I am thy father's spirit,
Doom'd for a certain term to walk the night,
And for the day confined to fast in fires,
Till the foul crimes done in my days of nature
Are burnt and purged away. But that I am forbid
To tell the secrets of my prisonhouse,
I could a tale unfold whose lightest word
Would harrow up thy soul, freeze thy young blood,
Make thy two eyes, like stars, start from their spheres,
Thy knotted and combined locks to part
And each particular hair to stand on end,
Like quills upon the fretful porpentine:
But this eternal blazon must not be
To ears of flesh and blood. List, list, O, list!
In the day of the Elizabethan era, ghost were thought to be real
and the two largest popularly known religions were “Protestant or Catholic religion”
(elizabethanera.org.uk). Only by understanding the religious beliefs of heaven and hell, sinning
, and coming back from the dead, will someone be able to truly and fully appreciate the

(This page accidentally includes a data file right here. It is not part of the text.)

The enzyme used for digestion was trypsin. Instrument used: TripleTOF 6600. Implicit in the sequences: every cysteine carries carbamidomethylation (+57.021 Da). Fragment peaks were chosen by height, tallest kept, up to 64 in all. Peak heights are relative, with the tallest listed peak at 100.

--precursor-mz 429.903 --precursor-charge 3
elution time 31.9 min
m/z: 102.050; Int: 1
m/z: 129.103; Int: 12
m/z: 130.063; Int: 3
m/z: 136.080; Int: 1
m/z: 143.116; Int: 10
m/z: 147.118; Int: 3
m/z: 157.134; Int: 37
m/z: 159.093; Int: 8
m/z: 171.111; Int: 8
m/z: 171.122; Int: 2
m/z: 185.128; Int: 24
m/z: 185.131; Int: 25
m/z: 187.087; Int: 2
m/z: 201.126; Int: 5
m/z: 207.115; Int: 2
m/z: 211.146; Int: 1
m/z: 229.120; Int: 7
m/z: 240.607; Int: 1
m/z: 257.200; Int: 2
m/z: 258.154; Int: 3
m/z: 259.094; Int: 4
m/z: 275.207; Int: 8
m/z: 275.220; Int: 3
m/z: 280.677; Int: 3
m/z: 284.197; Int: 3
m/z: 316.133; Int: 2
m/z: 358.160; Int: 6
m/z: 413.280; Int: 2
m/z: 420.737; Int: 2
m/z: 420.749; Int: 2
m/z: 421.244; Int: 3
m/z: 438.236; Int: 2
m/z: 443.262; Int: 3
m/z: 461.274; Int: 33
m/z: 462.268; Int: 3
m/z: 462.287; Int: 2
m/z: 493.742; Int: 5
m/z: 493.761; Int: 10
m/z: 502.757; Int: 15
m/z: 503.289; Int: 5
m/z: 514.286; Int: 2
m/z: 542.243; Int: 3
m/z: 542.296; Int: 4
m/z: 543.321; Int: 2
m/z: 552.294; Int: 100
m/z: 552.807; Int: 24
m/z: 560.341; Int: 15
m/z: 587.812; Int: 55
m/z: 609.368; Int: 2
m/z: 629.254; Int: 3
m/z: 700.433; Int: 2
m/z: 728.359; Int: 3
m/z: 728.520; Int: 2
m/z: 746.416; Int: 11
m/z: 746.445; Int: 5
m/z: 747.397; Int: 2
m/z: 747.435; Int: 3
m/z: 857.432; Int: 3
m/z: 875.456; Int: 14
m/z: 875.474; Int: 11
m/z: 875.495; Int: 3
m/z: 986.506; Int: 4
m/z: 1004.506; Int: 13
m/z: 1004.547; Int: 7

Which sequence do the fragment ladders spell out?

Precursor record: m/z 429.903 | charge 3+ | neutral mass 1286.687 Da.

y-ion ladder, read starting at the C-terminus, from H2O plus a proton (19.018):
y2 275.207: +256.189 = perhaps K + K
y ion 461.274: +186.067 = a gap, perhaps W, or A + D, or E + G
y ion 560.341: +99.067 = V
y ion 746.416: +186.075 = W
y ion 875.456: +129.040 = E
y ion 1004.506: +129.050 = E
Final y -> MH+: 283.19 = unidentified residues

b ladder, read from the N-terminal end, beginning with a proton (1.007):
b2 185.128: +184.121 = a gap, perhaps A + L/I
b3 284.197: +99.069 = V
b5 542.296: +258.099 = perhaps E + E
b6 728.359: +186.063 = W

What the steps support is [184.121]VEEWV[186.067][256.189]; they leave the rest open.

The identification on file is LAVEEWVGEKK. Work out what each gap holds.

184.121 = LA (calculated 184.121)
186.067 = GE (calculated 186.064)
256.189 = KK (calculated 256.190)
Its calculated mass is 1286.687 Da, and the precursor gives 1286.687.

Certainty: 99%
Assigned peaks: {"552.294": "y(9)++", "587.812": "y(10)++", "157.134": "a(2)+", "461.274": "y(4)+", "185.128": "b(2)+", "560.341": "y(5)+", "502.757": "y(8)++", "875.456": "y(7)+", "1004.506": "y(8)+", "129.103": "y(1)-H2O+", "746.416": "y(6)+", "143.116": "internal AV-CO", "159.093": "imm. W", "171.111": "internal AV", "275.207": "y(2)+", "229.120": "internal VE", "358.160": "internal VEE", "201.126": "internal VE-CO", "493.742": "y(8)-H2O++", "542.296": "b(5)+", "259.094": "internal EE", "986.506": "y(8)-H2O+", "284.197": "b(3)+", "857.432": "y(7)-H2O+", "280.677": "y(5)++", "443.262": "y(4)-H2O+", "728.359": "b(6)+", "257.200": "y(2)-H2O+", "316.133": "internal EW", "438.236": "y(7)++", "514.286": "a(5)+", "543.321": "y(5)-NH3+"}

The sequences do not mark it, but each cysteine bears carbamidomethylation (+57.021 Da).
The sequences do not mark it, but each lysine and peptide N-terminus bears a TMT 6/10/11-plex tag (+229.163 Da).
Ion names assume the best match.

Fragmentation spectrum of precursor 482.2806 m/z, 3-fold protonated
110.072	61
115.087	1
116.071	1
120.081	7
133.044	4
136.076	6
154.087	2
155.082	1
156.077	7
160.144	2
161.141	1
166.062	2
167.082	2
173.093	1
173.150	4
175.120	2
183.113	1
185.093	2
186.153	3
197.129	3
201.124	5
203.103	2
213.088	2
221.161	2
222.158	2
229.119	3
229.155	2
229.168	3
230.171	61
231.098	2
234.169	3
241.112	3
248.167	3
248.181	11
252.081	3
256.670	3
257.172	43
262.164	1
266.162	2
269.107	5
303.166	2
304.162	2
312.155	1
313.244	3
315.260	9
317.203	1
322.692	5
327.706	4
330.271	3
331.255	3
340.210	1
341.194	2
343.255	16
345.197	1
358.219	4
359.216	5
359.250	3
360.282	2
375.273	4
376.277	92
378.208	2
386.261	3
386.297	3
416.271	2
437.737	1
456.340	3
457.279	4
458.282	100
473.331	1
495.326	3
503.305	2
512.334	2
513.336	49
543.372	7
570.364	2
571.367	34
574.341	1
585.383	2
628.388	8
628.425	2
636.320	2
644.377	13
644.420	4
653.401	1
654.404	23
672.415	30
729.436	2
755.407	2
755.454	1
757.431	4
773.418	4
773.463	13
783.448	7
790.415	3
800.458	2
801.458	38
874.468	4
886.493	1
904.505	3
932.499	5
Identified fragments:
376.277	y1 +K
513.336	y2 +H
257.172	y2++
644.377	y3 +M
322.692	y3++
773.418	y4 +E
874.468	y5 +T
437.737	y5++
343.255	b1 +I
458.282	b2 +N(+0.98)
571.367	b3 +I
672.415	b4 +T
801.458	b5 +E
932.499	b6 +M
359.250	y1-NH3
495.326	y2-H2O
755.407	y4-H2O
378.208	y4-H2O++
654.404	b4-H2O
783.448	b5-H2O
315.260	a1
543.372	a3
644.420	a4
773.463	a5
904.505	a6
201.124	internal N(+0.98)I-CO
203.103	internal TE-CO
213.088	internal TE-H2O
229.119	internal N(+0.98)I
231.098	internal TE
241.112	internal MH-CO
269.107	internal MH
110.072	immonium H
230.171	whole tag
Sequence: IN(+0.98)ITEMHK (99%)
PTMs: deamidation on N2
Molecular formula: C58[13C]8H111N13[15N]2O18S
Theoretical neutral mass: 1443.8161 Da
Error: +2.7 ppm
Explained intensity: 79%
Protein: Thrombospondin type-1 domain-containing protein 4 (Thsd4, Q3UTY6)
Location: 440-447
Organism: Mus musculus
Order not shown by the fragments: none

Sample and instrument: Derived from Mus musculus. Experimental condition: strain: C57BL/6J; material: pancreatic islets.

passage. We must also understand purgatory, which is a part of Catholic belief. As well as have
knowledge of mortality, as people are mortals.
In the Elizabethan Era, ghost were known to roam the earth and have the ability to
speak to their loved ones that still lived upon it. This is an importance for this passage and this
scene, so that the reader is able to understand why and how Hamlet is talking to a ghost of his
father, as well as understand why Horatio and Marcellus cannot hear the ghost. Catholicism is
very important for this passage, since the ideation of this passage is based around Catholicism.
In the Catholic beliefs, there is a place called purgatory, which is essentially a waiting room for
people who have sinned to go to heaven as a way to punish them. This is where the ghost
claims to stay during the day, since he has sinned in his life. It is also important to understand
what sinning is because that is why he is here. Sinning is basically doing something bad that
your religion or your religious leader (e.g. God) does not find acceptable.
Alchin, Linda. Religion in Elizabethan England. Siteseen Ltd. Web.
Visited July 18, 2016.
Shakespeare, William. "Act 1. Scene V."
Hamlet by William Shakespeare:. Jalic INC, n.d. Web.